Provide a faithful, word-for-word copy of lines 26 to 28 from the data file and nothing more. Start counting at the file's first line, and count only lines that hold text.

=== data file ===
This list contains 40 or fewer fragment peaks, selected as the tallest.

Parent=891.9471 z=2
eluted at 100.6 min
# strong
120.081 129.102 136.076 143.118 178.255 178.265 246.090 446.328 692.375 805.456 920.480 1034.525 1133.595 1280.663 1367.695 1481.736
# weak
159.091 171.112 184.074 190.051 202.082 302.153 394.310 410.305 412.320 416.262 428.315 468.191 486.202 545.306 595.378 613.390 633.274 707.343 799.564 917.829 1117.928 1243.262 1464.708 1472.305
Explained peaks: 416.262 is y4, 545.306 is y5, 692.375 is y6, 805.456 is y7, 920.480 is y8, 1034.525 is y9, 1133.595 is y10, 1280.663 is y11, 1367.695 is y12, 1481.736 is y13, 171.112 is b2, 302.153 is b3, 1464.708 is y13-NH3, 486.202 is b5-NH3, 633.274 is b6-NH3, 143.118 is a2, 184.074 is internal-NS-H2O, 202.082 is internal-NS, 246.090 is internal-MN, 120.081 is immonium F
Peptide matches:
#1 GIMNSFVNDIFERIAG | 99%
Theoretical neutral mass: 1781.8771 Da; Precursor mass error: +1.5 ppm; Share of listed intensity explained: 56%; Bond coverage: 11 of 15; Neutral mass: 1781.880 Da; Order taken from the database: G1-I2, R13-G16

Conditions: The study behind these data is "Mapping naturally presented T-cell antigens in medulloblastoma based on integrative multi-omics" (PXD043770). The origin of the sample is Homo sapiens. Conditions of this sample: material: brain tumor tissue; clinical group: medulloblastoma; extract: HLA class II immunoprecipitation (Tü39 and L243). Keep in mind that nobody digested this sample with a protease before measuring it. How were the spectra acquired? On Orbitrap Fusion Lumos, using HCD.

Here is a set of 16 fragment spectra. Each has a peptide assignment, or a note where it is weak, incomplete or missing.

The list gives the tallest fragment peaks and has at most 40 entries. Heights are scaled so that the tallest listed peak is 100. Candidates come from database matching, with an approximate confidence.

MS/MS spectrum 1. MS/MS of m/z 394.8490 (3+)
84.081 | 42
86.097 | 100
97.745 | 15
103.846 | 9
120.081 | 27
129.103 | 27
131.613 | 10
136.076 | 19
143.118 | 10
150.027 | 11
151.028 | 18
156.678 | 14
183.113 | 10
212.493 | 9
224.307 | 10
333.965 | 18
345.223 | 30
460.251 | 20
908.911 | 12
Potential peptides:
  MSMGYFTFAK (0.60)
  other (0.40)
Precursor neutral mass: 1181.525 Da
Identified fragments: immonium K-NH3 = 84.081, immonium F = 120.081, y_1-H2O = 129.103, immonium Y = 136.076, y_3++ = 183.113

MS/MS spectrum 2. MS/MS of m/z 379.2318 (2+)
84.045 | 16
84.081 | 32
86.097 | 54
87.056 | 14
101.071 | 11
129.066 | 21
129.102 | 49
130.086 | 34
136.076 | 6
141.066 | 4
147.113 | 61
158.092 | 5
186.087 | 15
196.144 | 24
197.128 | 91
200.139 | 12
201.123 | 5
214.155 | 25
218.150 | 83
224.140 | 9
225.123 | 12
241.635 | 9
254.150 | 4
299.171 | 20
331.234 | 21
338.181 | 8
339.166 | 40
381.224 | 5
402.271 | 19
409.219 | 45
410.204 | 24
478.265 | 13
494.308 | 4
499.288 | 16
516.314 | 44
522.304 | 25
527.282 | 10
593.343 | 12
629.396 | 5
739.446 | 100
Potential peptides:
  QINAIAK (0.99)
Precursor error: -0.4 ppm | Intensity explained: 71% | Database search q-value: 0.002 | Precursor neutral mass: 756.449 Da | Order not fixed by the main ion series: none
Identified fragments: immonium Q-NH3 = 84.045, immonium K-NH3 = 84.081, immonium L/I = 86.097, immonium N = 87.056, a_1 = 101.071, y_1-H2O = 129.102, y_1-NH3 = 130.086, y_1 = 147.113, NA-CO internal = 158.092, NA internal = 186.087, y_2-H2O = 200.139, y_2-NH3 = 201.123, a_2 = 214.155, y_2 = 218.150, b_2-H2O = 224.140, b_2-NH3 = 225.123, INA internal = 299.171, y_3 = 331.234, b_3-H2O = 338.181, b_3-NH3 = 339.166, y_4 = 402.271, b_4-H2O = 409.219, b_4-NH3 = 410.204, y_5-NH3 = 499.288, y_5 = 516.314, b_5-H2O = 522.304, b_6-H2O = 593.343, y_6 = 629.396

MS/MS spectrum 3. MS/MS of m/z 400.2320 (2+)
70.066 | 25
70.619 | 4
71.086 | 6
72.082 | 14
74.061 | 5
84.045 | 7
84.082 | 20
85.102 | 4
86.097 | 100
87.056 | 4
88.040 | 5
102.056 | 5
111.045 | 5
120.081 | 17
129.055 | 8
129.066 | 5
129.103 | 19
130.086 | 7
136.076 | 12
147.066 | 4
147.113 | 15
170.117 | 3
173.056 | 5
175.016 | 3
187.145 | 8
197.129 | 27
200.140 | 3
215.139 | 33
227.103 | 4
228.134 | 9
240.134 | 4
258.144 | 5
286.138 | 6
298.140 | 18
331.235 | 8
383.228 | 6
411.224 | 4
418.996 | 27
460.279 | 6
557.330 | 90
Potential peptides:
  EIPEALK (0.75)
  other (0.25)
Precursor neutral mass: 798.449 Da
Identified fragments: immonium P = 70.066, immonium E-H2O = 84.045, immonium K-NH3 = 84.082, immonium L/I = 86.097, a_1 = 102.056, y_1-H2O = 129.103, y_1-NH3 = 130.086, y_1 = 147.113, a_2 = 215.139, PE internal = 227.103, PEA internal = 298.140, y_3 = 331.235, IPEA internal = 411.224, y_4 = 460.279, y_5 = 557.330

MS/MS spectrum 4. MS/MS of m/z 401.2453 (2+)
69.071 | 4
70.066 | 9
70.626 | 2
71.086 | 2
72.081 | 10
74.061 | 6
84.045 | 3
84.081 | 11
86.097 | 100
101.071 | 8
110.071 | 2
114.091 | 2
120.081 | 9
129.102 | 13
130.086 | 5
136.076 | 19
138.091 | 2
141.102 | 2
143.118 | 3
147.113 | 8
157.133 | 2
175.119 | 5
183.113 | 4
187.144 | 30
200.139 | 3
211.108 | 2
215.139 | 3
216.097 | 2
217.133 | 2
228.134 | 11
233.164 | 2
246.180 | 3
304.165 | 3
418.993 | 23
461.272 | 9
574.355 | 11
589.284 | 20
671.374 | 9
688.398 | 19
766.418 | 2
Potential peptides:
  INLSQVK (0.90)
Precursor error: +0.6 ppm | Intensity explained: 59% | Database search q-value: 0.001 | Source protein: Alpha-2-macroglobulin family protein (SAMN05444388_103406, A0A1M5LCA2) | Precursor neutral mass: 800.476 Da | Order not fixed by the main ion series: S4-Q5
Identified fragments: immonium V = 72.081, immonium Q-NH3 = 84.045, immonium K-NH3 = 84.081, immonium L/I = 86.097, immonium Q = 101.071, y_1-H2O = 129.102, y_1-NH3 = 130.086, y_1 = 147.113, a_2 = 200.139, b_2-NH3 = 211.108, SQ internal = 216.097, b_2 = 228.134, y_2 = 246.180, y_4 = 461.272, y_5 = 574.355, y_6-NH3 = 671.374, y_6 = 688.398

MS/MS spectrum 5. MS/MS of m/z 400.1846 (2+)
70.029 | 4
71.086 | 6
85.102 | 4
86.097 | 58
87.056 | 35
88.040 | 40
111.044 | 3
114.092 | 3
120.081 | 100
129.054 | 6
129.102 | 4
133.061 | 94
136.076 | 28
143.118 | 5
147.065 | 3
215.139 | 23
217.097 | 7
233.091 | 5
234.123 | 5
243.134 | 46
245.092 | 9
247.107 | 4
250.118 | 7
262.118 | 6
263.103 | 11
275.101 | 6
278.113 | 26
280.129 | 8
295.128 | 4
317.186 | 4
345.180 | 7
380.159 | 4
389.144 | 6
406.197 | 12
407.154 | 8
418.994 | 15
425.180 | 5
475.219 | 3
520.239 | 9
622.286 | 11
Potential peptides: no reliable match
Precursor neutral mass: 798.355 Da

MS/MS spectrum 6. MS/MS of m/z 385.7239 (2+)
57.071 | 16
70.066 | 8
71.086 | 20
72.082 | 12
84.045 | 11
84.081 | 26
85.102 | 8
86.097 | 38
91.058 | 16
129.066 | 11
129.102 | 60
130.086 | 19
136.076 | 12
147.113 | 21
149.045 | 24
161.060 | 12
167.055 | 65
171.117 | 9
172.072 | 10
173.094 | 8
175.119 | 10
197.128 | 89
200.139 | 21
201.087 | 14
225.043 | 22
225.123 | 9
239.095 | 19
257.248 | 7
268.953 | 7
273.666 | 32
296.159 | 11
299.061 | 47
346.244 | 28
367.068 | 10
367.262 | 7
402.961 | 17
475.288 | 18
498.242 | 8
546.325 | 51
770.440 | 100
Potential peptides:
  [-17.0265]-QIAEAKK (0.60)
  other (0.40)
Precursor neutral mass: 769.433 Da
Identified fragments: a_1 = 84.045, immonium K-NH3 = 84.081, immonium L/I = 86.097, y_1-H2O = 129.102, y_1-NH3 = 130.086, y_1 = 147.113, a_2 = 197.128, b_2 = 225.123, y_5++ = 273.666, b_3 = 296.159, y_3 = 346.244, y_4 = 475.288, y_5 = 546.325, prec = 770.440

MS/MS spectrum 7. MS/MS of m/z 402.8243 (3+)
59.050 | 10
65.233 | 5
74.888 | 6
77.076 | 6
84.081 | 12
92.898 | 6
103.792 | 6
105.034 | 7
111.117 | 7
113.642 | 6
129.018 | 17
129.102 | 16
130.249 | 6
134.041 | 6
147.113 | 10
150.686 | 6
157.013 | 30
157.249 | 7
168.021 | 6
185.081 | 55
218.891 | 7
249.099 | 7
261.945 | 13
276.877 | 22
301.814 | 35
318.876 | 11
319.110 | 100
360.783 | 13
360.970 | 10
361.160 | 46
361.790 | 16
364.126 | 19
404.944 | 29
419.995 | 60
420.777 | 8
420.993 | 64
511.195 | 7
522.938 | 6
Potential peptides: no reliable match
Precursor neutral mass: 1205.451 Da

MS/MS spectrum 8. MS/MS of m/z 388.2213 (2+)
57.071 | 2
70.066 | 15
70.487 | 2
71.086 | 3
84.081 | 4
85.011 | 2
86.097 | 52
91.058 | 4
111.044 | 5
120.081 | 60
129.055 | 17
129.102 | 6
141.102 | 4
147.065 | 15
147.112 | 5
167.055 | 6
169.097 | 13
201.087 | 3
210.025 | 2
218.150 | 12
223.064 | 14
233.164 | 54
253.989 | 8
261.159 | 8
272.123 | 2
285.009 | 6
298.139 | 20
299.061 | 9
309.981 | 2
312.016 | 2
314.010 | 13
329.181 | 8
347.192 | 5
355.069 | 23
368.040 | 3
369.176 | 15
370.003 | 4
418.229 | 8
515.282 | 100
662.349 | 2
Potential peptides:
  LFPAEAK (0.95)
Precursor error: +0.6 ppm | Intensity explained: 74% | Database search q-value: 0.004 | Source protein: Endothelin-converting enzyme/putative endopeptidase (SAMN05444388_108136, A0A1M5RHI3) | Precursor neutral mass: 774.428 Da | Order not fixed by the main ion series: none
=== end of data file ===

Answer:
151.028 | 18
156.678 | 14
183.113 | 10